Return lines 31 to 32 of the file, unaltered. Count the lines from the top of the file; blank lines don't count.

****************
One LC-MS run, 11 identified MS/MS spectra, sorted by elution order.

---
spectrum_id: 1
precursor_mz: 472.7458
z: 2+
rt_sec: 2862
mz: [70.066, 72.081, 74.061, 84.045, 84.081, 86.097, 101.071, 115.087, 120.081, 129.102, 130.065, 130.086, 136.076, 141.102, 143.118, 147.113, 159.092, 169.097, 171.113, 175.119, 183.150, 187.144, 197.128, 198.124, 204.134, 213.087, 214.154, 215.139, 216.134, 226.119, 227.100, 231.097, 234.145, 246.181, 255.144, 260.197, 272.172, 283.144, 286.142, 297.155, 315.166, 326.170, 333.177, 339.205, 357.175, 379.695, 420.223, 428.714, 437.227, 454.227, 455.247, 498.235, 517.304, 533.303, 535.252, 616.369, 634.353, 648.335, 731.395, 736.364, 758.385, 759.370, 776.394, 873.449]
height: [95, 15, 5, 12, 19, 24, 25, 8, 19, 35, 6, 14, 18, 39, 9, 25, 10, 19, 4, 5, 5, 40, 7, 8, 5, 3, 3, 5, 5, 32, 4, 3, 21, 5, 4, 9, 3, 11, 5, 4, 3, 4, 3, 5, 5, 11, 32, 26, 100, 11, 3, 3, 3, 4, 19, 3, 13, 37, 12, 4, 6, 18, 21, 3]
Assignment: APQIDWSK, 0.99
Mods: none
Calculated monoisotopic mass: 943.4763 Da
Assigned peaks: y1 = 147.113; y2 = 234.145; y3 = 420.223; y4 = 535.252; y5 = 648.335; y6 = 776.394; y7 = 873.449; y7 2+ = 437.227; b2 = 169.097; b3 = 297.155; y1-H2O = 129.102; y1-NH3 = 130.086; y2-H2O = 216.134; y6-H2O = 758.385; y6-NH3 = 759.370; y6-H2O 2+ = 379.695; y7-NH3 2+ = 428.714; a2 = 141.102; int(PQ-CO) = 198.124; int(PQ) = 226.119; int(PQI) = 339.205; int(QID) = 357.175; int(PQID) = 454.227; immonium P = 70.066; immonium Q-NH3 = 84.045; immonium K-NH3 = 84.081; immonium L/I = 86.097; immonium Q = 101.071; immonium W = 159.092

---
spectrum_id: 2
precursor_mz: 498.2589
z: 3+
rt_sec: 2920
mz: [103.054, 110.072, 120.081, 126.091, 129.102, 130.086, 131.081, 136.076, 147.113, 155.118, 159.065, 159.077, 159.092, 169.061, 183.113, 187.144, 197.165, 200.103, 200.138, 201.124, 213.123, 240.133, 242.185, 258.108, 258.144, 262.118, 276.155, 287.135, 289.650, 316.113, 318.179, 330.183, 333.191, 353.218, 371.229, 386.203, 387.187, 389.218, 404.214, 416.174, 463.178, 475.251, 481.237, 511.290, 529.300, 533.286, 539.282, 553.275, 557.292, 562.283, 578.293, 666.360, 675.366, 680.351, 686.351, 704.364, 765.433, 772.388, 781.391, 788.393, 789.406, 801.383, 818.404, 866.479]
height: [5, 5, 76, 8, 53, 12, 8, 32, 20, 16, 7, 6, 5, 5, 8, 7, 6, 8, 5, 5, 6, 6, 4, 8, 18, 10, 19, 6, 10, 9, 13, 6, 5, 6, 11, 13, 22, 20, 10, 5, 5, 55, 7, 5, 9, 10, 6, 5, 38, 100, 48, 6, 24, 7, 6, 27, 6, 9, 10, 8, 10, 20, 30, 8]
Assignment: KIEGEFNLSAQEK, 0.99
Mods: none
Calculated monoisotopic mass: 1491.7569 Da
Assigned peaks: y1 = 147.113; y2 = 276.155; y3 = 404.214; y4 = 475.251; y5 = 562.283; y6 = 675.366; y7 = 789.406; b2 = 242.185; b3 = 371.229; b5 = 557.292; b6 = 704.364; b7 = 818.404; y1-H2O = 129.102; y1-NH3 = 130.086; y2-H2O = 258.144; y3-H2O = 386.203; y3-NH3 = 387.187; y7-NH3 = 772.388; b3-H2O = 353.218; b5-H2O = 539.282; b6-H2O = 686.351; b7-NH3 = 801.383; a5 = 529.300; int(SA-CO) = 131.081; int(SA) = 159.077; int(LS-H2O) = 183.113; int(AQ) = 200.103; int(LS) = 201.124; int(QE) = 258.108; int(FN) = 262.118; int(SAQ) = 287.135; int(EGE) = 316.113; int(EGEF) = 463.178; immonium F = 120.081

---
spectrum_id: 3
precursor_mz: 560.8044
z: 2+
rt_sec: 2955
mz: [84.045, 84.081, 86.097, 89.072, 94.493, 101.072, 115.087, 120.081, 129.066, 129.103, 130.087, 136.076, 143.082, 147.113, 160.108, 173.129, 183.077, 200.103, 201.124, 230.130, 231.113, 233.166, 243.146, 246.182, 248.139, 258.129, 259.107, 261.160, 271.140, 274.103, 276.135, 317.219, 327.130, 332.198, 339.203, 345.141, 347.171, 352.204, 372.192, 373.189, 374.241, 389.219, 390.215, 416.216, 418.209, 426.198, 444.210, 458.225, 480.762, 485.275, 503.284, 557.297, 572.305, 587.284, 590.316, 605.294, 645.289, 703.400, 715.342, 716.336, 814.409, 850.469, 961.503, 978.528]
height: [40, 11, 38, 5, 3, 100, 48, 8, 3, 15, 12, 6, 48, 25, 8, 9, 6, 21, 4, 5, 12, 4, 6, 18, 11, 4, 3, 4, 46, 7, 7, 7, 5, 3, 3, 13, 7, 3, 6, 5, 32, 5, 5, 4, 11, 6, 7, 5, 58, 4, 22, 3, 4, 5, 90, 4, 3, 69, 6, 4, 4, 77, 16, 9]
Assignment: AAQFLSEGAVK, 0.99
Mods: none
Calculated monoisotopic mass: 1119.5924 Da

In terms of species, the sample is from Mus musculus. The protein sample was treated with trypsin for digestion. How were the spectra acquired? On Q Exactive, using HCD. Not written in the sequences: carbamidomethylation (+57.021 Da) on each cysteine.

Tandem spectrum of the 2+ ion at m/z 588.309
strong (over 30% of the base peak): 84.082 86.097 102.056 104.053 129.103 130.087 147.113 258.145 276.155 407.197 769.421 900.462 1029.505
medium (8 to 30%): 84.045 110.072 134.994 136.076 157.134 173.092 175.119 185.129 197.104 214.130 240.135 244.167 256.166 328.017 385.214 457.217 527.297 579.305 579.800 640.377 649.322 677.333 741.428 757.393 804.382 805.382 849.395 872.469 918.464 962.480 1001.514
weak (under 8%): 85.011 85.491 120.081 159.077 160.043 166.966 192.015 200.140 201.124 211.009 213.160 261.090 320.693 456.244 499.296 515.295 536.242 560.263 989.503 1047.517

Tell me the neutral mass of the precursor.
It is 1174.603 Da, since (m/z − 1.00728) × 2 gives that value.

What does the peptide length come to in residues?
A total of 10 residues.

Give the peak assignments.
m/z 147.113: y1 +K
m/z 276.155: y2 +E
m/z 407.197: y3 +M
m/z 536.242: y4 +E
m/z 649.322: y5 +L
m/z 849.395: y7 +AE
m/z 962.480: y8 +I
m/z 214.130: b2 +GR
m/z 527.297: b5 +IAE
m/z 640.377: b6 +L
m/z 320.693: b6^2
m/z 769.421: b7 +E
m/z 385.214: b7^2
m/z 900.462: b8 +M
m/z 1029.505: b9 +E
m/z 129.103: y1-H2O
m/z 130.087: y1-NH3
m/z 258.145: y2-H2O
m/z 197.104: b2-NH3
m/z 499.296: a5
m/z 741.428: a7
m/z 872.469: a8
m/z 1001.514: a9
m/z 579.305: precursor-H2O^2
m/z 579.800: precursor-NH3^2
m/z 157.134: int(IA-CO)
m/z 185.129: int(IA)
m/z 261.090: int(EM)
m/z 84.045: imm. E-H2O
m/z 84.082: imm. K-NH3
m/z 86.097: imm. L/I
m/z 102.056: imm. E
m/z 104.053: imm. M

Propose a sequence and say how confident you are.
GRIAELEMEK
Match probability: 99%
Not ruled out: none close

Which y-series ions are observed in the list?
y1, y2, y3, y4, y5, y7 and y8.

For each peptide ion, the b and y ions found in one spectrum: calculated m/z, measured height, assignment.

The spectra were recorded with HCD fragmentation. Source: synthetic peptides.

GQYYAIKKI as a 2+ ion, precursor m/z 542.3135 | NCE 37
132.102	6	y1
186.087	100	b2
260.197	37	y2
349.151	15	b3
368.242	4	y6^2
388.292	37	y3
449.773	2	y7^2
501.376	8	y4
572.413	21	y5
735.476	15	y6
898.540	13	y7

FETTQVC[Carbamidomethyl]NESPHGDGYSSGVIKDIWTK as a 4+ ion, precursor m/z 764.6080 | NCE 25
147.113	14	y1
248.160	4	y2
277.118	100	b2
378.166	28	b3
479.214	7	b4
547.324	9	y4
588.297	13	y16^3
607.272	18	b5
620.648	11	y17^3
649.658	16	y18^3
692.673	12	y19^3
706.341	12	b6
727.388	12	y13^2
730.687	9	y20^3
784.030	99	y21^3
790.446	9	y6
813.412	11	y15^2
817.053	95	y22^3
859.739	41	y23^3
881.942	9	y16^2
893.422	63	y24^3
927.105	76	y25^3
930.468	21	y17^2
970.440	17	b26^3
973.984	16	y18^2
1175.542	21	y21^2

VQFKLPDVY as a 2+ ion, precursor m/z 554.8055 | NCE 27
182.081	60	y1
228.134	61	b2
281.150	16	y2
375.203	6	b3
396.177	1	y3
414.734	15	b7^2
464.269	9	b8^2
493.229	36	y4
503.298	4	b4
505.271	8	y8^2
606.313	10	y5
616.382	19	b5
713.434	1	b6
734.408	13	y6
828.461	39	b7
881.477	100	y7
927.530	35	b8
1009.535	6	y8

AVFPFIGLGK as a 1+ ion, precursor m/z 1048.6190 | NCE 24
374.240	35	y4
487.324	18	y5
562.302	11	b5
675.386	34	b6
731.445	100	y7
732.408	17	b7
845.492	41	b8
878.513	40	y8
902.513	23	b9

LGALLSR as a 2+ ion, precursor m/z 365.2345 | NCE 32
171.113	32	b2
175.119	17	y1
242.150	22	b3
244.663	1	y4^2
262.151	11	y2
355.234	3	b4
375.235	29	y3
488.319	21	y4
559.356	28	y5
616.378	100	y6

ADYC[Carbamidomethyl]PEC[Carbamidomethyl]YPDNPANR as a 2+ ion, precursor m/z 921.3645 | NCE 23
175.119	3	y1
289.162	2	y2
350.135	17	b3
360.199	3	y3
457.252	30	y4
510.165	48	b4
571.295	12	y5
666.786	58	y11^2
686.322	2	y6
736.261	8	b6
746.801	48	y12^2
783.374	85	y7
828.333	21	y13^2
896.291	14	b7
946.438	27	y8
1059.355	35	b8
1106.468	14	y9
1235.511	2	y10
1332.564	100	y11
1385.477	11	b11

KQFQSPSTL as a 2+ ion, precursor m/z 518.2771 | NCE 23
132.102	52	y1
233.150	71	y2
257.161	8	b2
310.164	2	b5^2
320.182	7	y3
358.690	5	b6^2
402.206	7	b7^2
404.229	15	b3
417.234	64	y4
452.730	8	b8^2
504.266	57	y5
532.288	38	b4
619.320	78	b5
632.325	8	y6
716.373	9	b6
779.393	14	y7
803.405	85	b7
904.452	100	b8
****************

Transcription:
Assignment: AAQFLSEGAVK, 0.99
Mods: none